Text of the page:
In 1913, after only 10 months in office, William Sulzer, otherwise known as “Plain Bill,” was impeached.
Out of New York’s 56 governors, Sulzer is the only one, so far, that holds this distinction.
However, the reasons Sulzer was removed from office are much different than the scandals Governor Andrew Cuomo is facing.
The State Assembly Judiciary Committee has now launched an impeachment investigation as Cuomo is battling calls for his resignation for a growing number of sexual harassment allegations and his administration’s handling of nursing home data.
New York’s Constitution lays out a very broad framework when it comes to grounds for impeachment.
“It really leaves it essentially up to the Assembly to determine what‘s an impeachable offense and what isn’t,” Christopher Bopst, an attorney with Wilder and Linneball and the author of several books on the New York State Constitution. “Given where we are at, given what we have coming out here, there is presumably enough there where the Assembly could find that the conduct of the governor rises to the level of impeachment.”
Assembly Democrats will hold the power to decide whether to introduce articles of impeachment, since they are in the majority.
At least 76 Assembly members have to vote to impeach. While this could include Republicans, it is highly unlikely that Assembly Speaker Carl Heastie would bring the resolution to the floor unless he had a majority of his members supporting it.
If the Assembly approves this measure to impeach, the impeachment resolution would head to the Senate.
This is where New York’s process differs from the federal government’s proceedings.
Senators and the seven judges on the Court of Appeals would all act as jurors and have the ability to vote whether to convict Cuomo. An interesting note: All of these judges are also Cuomo appointees.
Senate Majority Leader Andrea Stewart-Cousins, who also serves as president pro tempore of the Senate, would not be allowed to vote since her office is in the line of succession for governor.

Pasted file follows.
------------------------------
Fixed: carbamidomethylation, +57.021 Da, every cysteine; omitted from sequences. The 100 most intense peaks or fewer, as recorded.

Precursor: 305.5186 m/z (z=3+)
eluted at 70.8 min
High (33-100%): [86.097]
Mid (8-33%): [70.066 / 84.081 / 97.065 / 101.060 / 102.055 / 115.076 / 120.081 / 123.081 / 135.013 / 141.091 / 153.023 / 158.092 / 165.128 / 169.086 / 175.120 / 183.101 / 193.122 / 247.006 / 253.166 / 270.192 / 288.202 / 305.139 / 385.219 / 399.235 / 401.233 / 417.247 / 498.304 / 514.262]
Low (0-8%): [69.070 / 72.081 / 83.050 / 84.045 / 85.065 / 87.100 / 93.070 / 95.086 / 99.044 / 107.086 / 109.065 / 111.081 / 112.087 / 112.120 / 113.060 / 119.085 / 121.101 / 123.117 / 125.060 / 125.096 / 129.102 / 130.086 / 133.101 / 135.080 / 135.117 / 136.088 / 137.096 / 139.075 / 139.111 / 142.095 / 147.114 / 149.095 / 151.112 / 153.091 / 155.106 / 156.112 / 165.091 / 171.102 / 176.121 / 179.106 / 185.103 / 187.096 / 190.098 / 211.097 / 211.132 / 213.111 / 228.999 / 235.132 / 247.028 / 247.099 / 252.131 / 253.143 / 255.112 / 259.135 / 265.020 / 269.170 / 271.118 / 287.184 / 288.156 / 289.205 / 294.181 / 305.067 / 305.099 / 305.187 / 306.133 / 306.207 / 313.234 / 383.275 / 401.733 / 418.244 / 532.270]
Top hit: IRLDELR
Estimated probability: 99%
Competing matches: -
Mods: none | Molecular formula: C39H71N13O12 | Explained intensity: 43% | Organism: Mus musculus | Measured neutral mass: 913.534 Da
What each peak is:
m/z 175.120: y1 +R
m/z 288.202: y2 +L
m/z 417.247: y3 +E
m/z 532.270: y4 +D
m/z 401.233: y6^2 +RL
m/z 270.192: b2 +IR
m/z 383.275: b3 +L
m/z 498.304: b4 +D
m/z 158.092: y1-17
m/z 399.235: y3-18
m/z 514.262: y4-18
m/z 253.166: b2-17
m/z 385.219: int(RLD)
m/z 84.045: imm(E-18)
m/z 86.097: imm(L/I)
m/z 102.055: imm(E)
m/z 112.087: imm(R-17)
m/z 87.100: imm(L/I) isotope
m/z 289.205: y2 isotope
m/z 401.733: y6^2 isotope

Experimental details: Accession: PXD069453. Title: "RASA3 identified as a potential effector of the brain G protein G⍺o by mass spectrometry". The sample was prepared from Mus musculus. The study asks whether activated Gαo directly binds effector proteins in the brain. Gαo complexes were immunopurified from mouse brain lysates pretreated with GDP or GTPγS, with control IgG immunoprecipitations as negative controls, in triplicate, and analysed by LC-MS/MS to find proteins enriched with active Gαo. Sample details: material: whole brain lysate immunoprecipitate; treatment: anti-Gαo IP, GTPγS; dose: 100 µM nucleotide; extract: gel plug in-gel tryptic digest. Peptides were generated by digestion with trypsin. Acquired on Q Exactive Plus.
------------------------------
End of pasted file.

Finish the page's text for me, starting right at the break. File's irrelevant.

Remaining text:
At least 46 jurors, or senators and judges in this case, would have to vote to convict in order to remove the governor from office.
During the impeachment trial, Cuomo would have to temporarily step down and Lieutenant Governor Kathy Hochul would preside as acting governor.
“As soon as the governor is impeached, his powers cease until the impeachment proceeding is concluded, so that’s a little different than what we have under the U.S. Constitution,” Bopst explains.
Since both the Senate and Assembly are led by Democrats and the governor is also a Democrat, Bopst says the optics of this is new.
“You don’t normally see impeachments brought by a party against a member of their own party,” Bopst says. “At a certain point, if the governor believes that his support is such that he would not be able to sustain or last through an impeachment proceeding, then at that point, it wouldn’t be a surprise to see him resign.”
If Cuomo were to be impeached, he would be banned from holding any state elected offices in the future. However, he could still run for local or federal seats.
The next in line to become governor would be Lieutenant Governor Kathy Hochul, also a Democrat.
She would be not only the first female governor, but also the first governor from Western New York since Grover Cleveland.